You can authenticate by using an EC2 instance profile if MemSQL is deployed in Amazon EC2. Instance profiles allow MemSQL to authenticate without providing explicit credentials in the CREATE PIPELINE statement. As a result, this authentication method is more secure because no credentials are sent or stored. For more information about configuring instance profiles, see this Amazon EC2 documentation page.

In addition to an instance profile, you can specify an IAM role that MemSQL will inherit to perform additional authorization. This additional authorization is called assuming a role, and can only be used if MemSQL is deployed on an EC2 instance with an appropriately configured instance profile. For more information on assuming a role, see this IAM documentation page.

To assume a role, executing a CREATE PIPELINE statement and specify CREDENTIALS in the following way:

...
CREDENTIALS '{"role_arn": "arn:aws:iam::123456789012:role/S3ReadOnly"}'
...

Permissions and Policies

An S3 pipeline can be created to read from either a bucket or an object. Both of these resource types may be configured with access policies or permissions. Before creating an S3 pipeline, it’s important to consider both the provided user credentials and any existing policies or permissions on the desired resource.

For example, if you provide credentials that implicitly grant access to all objects in a bucket, you may not need to add or modify any access policies or permissions on the desired resource. However, if you provide credentials that do not have permission to access the resource, an administrator will allow access.

Consider the following scenarios:

Authentication Errors

You may receive authentication errors if you attempt to create an S3 pipeline without providing credentials or if the provided credentials are invalid.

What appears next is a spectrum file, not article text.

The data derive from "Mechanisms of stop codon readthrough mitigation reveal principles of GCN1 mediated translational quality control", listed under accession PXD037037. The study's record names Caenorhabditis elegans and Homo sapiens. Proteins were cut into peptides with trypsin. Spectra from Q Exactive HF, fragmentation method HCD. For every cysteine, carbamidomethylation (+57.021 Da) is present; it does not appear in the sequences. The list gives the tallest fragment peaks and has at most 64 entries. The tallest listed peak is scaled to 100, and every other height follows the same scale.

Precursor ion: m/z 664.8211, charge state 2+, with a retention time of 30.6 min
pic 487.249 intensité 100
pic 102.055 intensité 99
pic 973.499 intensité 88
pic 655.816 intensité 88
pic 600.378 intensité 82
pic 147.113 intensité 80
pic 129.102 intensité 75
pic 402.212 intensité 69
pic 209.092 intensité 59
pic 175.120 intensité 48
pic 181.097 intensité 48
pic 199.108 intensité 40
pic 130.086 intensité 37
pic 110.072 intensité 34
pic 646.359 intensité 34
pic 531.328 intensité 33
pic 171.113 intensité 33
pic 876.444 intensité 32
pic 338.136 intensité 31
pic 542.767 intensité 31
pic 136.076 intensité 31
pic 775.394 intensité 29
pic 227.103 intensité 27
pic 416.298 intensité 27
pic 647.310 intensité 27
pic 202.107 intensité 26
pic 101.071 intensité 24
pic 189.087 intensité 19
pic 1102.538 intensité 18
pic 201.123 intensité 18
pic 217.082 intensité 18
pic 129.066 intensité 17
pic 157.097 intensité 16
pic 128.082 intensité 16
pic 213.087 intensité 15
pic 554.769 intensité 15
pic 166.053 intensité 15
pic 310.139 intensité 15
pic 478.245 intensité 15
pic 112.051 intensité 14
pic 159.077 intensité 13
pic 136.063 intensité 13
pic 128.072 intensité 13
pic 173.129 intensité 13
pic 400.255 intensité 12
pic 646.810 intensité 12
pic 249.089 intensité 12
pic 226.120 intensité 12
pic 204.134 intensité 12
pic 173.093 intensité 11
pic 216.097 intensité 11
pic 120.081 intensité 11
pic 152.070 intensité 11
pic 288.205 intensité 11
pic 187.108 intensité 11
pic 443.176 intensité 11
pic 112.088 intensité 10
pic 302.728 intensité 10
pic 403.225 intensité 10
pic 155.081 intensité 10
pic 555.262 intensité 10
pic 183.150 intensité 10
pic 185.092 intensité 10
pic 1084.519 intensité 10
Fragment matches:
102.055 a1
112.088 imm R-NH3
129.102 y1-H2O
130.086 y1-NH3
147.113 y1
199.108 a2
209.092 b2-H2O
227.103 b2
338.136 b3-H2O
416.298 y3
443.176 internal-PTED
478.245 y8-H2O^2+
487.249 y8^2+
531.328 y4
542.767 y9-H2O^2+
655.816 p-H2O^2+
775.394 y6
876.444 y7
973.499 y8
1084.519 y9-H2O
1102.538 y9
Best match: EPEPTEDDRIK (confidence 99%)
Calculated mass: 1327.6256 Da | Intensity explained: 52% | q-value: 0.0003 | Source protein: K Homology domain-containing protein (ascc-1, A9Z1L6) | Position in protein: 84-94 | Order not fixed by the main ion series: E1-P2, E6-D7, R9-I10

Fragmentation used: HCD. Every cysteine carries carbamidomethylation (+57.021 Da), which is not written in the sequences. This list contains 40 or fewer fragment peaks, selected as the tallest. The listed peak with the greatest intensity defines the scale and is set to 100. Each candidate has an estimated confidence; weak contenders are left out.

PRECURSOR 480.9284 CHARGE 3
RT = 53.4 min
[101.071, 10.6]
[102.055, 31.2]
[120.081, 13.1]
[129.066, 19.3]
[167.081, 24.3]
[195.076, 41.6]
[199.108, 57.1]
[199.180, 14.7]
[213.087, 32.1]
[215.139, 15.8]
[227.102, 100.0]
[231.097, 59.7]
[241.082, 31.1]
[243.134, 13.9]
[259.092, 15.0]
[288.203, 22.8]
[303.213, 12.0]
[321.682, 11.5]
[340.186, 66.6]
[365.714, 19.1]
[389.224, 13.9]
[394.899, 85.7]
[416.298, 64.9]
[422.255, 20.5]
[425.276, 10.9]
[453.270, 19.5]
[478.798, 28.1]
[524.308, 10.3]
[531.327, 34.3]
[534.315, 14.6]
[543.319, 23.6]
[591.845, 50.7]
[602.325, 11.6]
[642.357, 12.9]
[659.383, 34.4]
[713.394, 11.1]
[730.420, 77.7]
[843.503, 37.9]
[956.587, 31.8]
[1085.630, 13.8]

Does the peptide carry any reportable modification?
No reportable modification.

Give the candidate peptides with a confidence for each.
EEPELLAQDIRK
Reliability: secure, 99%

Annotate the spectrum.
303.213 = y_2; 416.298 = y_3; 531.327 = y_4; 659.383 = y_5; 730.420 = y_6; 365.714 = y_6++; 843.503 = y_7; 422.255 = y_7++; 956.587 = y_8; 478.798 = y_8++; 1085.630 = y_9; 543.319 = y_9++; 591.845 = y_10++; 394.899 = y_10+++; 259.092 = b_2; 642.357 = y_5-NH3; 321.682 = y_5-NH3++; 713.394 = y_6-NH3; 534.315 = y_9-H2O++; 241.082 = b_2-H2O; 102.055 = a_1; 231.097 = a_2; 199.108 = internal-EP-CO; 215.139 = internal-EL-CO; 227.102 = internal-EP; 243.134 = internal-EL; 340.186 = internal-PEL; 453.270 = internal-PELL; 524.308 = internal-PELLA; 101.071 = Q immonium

NoCredentialProviders: no valid providers in chain.

This error is caused by one or more of the following conditions:

“aws_access_key_id” specified, but not “aws_secret_access_key”

This error is caused by a missing aws_secret_access_key key in the CREDENTIALS JSON of your CREATE PIPELINE statement, or if the JSON key is malformed.

“aws_secret_access_key” specified, but not “aws_access_key_id”

This error is caused by a missing aws_access_key_id key in the CREDENTIALS JSON of your CREATE PIPELINE statement, or if the JSON is malformed.

InvalidAccessKeyID: The access key ID you provided does not exist in our records

This error is caused by specifying an Access Key ID that does not exist.

SignatureDoesNotMatch: The request signature we calculated does not match the signature you provided. Check your key and signing method

This error is caused by specifying an invalid combination of an Access Key ID and a Secret Access Key.

S3 Pipeline Batches and Offsets

Metadata and configuration information for every pipeline is written to tables in the information_schema database. These tables use the terms batch and offset, which are standard terms across all MemSQL pipelines, but have the following definitions in the context of S3 pipelines.

Batch

When the master aggregator reads a bucket’s contents, it divides the number of objects by the number of partitions across all leaf nodes. After each each leaf partition across the cluster has finished extracting, transforming, and loading its object, a batch has been completed. Therefore, an S3 pipeline batch is defined as a cluster-level operation where each node processes a single object from the source bucket.

Consider the following example: There are 4 objects in a source bucket. If your cluster has 2 leaf nodes that have 2 partitions each (4 partitions total), all of the bucket’s objects can be ingested in 1 batch. In the same cluster, if there are 40 objects in the source bucket, it will take 10 batches to fully ingest the data.

Offset

For S3 Pipelines, an offset simply represents the start and end of a single object with the following integer values:

If you query the information_schema.PIPELINES_BATCHES table, all successfully loaded batches will simply state the following values for the earliest and latest batch offsets:

BATCH_EARLIEST_OFFSET: 0
BATCH_LATEST_OFFSET: 1

S3 Pipeline Limitations

An S3 pipeline has a few limitations and also inherits limitations from the Amazon S3 service itself. See the S3 Documentation for more detailed information.

Was this article useful?